Mystery Bronze Age monument discovered in New Forest dig
ARCHAEOLOGISTS have discovered the remains of a significant Bronze Age monument on the Beaulieu Estate dating back more than 4,000 years.
During two digs, the team of experts and volunteers unearthed a ring ditch thought to have played an important role in the local community for generations – although exactly what it was used for remains a mystery.
Five Bronze Age cremation urns were also discovered, along with some unexpected evidence of much earlier inhabitants from the Mesolithic period.
The Beaulieu investigations were part of an archaeology project led by the national park authority and supported by the National Lottery Heritage Fund through the Our Past, Our Future, Landscape Partnership Scheme.
Its final report has now been published and includes some fascinating facts about the prehistoric communities which once inhabited the New Forest.
Three of the urns discovered were carefully excavated at Bournemouth University, where they were found to contain cremated human bone.
And the investigation of the ring ditch has added significantly to the team’s understanding of monument building and burial practices in the region.
Jon Milward, project officer at Bournemouth University Archaeological Research Consultancy, said: “Monuments with entrances and apparent open interiors such as this one may have been meeting spaces used to carry out rituals and ceremonies that were important to the local community.
“There is evidence here of regular modification and an apparent continuity of use over a long time, implying that this monument was perhaps more than a burial place and played a significant role in the community for many generations.”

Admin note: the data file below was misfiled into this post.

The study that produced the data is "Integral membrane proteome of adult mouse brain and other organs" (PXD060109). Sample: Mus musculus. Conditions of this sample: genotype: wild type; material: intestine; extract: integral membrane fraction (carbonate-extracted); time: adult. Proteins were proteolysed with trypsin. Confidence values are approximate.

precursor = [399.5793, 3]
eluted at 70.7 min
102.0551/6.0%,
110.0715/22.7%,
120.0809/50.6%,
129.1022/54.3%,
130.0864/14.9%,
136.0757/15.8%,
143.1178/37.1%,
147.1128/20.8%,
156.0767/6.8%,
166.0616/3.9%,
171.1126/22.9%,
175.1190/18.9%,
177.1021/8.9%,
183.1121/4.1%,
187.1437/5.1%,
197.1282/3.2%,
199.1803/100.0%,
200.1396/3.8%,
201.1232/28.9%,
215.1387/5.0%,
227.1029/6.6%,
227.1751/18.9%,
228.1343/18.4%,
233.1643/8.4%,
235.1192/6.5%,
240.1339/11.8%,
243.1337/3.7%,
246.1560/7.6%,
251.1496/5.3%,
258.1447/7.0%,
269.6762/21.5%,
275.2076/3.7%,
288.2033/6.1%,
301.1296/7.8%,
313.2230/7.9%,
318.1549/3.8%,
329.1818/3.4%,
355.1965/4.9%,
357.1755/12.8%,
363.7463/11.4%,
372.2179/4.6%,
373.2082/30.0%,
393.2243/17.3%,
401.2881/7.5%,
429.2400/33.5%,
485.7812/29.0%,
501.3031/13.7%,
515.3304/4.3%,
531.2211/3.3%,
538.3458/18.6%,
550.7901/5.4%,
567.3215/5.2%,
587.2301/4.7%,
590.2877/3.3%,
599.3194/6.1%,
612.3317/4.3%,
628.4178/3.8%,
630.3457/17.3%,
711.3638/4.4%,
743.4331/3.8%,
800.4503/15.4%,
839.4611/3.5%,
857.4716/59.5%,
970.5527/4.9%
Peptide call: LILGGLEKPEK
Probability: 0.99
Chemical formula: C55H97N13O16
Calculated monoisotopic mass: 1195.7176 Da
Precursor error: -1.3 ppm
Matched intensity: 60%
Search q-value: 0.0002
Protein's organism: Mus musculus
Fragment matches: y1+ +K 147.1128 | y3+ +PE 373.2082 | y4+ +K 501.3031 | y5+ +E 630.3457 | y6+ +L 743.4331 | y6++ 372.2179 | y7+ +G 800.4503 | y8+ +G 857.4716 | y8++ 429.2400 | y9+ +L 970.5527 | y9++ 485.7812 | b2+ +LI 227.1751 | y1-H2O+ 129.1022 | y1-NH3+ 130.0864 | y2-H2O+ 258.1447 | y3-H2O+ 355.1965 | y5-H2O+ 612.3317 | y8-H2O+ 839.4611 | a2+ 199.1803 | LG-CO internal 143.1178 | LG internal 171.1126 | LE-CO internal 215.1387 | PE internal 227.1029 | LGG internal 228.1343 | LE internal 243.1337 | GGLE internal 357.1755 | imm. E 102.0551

The charred remains of a hazelnut shell sent to America for radiocarbon dating was given a Mesolithic (Middle Stone Age) date of 5736-5643 BC.
This shell and two flint tools from the same period were the earliest finds from the site and indicate there may have been a campsite in the area.
Mr Milward added: “Archaeological evidence from the Mesolithic period is rare, but now and again we do find flint tools and evidence for these temporary settlement sites. We know of a few Mesolithic sites close to Beaulieu River and it appears there was another at this site.”
Hilde van der Heul, community archaeologist at the NPA, said: “This project is a great example of how quality archaeological research can be undertaken as part of a community project, with volunteers learning archaeological techniques and processes.
“It aimed to give a better understanding of the New Forest’s prehistoric past, with the direct involvement of the local community.
“It was an exciting opportunity for volunteers with an interest in archaeology and heritage to get some hands-on experience in the field, especially with rare and important findings like these.”
For more information about the project, go to www.newforestnpa.gov.uk/blog/